Proposed bike/pedestrian path gains support in Salem
SALEM — Selectmen are supporting a planned bike and pedestrian path plan that would take the path from the Windham line along the Route 28 corridor to at least the intersection of Old Rockingham Road and Route 28.
Voters will be asked to approve nearly $1.1 million for the project at the March 11 town election. However, the project would have no impact on property tax rates and would be paid for through a federal grant in conjunction with local matching funds raised by the Friends of the Salem Bike-Pedestrian corridor.
Salem will be administering the project under the oversight of the state’s transportation department, according to project engineer Greg Backus of VHB Engineering.
Earlier this week, Backus presented selectmen with several alternatives for the path. The board unanimously backed a plan that will run along the Route 28 corridor rail bed from the Windham line and cross the intersection at Range Road.
The project will include an improved pedestrian crossing at Range Road.
From there, the path will continue on the side of the rail bed away from Route 28 for a portion of the way to the Old Rockingham Road intersection.
Backus recommended that alternative because a portion of the rail bed is unusable because of wetlands issues. Once past the wetlands, the path could once again be built along the rail bed.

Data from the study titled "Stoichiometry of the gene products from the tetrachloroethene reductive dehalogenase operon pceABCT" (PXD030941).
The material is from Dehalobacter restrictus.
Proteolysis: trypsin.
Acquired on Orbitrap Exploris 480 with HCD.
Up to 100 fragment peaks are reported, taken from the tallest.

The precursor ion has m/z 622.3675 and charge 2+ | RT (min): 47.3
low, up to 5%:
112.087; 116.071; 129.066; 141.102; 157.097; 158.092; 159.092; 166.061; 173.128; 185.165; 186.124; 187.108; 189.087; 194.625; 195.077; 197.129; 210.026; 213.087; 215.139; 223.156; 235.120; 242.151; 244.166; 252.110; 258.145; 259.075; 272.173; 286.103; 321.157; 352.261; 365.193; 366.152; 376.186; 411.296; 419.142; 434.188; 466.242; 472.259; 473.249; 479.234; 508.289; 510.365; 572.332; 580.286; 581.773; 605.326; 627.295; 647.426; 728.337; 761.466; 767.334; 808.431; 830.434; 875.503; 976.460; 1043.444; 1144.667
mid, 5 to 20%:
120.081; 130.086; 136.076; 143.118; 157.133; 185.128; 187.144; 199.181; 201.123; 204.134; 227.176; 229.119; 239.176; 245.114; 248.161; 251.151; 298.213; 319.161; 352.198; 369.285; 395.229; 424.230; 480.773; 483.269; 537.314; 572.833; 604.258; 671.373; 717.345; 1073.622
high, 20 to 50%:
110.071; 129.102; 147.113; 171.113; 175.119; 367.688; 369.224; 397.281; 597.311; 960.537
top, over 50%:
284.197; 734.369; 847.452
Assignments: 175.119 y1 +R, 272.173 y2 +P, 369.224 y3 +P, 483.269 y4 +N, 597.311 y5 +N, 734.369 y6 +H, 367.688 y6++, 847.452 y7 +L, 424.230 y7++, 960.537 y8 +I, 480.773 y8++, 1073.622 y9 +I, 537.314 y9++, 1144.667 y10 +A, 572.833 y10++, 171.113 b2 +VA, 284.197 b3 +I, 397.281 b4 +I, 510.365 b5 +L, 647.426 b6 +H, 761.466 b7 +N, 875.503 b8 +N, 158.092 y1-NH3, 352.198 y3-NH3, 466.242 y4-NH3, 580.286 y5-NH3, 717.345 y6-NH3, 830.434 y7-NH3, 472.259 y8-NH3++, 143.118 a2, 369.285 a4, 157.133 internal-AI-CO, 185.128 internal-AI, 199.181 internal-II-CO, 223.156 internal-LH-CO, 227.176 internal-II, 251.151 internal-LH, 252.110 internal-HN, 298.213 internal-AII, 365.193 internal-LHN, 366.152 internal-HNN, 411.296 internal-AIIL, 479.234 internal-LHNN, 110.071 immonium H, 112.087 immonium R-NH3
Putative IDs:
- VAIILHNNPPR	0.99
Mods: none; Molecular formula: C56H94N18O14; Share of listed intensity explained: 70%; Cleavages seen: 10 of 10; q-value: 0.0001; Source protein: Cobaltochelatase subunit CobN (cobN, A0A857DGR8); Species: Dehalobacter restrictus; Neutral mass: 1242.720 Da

Depending upon available funds, the path could continue to the Main Street intersection.
Backus presented several other options for the portion of the path past Range Road toward Old Rockingham Road, including constructing a path with guardrails or cutting the path through Old Rockingham Road itself.
Neither of those options seemed optimal to selectmen.
Board Chairman Everett McBride said he did not support the Old Rockingham Road alternative, which would have been the least expensive option, because of the potential impact on the neighborhood.
Selectman Stephen Campbell said he thought the proposed path right along the highway would not meet all the goals of having a bicycle and pedestrian corridor separated from a main road.
Selectman James Keller said his major issue with the overall proposal is the impact the project will have on traffic on the Range Road intersection. Backus said the pedestrian crossing measures at the intersection will drop its level of service.
“I know that’s not what anyone wants to hear at this intersection or any intersection,” said Backus. “But I don’t see any way around managing a pedestrian crossing that is an exclusive (pedestrian signal) phase, without impacting the level of service.”